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  Archived Posts From: 2012

What Really Happened to Amelia Earhart?

Written on: February 24th, 2012 in Blog PostsEvents at the ArchivesPhotographsResearch Room

On Saturday, March 3, 10:30 a.m., Richard E. Gillespie, Executive Director of TIGHAR (The International Group for Historic Aircraft Recovery), based in Wilmington, Delaware, will be presenting a program at the Delaware Public Archives entitled “What Really Happened to Amelia Earhart?”  2012 marks the 75th anniversary of her disappearance. In 1937, Amelia Earhart set out to be the first person to circle the globe by air in the area close to the equator. On July 2, Earhart and her navigator Fred Noonan failed to arrive as planned on Howland Island in the Central Pacific.  Since that time, their disappearance has become one of the most baffling mysteries of the 20th century.   At the time of her disappearance, Amelia Earhart was arguably the most famous woman of her generation and is, even today, certainly the most well-known woman aviator of all time.  It is known that Amelia Earhart made at least one stop in Delaware, in March 1929, to consider purchasing a plane from the Bellanca Company based near the town of New Castle.

This program will reveal the findings this non-profit group has uncovered since it inaugurated the Earhart Project in 1988. The group is dedicated to investigating the Earhart/Noonan disappearance according to accepted academic standards and sound scientific methodology.

The presenter, Richard E. Gillespie, founded The International Group for Historic Aircraft Recovery in 1985 and has served as the Executive Director of TIGHAR since its inception.  A former accident investigator and risk manager for the aviation insurance industry, Gillespie is the author of the book, Finding Amelia – The True Story of the Earhart Disappearance.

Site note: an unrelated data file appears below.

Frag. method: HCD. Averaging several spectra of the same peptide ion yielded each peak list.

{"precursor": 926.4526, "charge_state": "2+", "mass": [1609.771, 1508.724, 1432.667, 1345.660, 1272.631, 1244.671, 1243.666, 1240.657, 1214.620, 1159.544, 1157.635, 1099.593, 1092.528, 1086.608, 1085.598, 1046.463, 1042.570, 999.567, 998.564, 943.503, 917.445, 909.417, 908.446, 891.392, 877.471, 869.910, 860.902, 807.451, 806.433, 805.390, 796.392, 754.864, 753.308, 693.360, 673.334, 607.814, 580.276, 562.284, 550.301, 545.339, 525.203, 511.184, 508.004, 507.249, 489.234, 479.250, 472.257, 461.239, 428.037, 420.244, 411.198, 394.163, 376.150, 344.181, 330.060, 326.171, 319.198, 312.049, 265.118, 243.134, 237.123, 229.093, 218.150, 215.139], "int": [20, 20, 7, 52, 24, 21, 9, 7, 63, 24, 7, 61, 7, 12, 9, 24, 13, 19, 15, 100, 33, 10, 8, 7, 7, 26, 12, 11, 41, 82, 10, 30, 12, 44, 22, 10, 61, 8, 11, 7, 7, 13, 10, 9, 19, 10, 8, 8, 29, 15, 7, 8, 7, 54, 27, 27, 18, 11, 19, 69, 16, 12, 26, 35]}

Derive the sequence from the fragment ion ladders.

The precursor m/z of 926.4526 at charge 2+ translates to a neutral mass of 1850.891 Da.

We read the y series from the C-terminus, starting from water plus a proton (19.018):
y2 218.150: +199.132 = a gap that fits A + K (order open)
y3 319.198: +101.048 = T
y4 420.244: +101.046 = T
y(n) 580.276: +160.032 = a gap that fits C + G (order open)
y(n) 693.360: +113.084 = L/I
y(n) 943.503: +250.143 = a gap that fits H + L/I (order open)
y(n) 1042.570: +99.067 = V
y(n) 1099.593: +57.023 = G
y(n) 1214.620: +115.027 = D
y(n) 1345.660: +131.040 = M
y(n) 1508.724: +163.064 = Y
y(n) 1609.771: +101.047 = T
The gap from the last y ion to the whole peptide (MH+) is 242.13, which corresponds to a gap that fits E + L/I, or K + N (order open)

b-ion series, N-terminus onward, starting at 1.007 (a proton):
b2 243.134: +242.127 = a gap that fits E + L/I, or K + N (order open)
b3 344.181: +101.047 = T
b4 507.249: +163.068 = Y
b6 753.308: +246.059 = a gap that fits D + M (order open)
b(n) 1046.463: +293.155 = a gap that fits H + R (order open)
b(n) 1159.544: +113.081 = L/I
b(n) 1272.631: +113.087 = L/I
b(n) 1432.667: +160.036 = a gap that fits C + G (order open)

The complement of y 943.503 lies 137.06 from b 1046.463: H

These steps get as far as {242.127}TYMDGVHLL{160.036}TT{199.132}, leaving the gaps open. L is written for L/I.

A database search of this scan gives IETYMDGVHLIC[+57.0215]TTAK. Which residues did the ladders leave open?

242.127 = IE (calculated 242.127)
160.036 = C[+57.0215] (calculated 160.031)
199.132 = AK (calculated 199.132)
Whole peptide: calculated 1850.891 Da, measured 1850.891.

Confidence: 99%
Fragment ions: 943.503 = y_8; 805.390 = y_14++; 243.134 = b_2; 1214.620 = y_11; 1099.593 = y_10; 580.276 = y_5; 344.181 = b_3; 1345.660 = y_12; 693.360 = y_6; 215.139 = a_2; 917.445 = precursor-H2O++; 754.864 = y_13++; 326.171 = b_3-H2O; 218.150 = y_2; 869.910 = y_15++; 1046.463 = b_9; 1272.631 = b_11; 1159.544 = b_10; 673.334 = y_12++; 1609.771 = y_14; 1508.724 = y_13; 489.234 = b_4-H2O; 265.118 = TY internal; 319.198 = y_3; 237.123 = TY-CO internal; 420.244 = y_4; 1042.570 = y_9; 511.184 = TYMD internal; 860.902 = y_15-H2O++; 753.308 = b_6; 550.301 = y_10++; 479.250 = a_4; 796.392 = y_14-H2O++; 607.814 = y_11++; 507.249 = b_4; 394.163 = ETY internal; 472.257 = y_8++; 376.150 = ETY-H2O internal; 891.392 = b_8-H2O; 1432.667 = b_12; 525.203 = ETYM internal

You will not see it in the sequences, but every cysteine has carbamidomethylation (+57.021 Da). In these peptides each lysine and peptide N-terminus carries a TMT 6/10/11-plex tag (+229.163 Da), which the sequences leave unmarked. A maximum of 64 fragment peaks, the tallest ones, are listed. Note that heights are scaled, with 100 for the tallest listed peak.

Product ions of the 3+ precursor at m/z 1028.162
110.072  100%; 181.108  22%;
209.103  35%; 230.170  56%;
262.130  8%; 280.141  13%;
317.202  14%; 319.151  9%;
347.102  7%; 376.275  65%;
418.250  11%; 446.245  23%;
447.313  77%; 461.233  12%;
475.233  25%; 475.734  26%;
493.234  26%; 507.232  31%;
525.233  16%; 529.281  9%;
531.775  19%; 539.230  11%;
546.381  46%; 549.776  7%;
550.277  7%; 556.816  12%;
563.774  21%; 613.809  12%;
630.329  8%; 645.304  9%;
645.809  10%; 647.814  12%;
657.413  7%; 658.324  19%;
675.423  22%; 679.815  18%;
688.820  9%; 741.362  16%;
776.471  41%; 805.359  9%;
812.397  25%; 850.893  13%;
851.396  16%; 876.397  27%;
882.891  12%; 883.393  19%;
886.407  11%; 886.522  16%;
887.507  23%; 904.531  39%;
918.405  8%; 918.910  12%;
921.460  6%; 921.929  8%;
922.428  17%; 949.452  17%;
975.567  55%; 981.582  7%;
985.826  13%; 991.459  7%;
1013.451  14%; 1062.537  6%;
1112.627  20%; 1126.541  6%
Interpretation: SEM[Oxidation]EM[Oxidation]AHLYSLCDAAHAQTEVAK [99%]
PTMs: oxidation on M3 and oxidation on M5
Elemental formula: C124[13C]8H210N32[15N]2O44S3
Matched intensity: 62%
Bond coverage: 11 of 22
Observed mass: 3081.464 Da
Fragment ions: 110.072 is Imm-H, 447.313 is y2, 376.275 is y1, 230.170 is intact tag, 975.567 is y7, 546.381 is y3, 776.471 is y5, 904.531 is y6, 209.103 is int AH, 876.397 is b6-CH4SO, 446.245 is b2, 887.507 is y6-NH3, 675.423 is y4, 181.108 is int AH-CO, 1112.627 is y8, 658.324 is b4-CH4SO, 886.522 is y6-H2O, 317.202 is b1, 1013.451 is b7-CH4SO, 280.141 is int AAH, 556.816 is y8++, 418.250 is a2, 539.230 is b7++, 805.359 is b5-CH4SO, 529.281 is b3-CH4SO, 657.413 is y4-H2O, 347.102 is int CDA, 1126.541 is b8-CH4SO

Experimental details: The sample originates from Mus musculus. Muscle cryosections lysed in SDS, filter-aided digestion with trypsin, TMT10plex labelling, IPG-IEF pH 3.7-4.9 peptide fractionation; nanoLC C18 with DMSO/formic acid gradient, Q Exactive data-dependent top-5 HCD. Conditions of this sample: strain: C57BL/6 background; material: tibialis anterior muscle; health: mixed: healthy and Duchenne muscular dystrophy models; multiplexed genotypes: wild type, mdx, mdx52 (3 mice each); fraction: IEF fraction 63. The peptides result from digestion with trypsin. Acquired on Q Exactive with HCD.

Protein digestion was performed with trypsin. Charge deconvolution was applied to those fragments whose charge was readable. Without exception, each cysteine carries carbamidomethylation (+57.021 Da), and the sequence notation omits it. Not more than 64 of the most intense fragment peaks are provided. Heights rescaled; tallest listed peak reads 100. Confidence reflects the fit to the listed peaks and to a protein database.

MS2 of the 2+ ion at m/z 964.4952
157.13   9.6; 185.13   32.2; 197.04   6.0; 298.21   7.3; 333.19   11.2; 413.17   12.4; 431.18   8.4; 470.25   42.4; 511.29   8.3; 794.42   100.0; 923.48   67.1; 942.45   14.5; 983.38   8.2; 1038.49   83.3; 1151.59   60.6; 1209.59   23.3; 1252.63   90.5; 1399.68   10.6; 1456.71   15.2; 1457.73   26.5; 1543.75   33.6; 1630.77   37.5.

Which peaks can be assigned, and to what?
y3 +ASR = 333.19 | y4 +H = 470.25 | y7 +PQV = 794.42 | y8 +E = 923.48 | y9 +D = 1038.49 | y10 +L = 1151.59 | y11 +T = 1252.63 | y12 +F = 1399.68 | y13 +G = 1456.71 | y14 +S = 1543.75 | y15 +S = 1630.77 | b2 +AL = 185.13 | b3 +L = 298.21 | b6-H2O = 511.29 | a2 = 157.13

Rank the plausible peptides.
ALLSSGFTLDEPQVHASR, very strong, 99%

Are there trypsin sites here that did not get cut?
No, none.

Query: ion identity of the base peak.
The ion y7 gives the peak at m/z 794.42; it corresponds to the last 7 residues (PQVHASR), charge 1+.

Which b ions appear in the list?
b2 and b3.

The program is free to the public.  No reservations are required.  For more information, contact Tom Summers (302) 744-5047 or e-mail thomas.summers@state.de.us. 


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The African-American Educational Journey In Delaware

Written on: February 2nd, 2012 in Blog PostsResearch Room

Townsend School May 1951

Today Governor Markell was here at the archives to commemorate Black History Month by reading the official proclamation.  This year was particularly special as Orlando Camp was here to talk about his new book The Milford Eleven.  The Archives unveiled its newest display about African-American education in Delaware.  Included in the exhibit are facsimiles of historic legislation, educational directories, school insurance evaluations, information on the Delaware schools that were involved with the Brown Vs. the Board of Education court case, information on Martin Luther King, Jr.’s only visit to Delaware, and lots of photographs.

Why not come and see the exhibit and then stop by the Mabel Lloyd Ridgely Research Room to see what other information we have.

To put a hold on a copy of Orlando’s new book, visit the Delaware library catalog or your local library.

To learn more about African American history in Delaware you can download 3 free eBooks.

To see more photographs, visit the album on our Facebook page.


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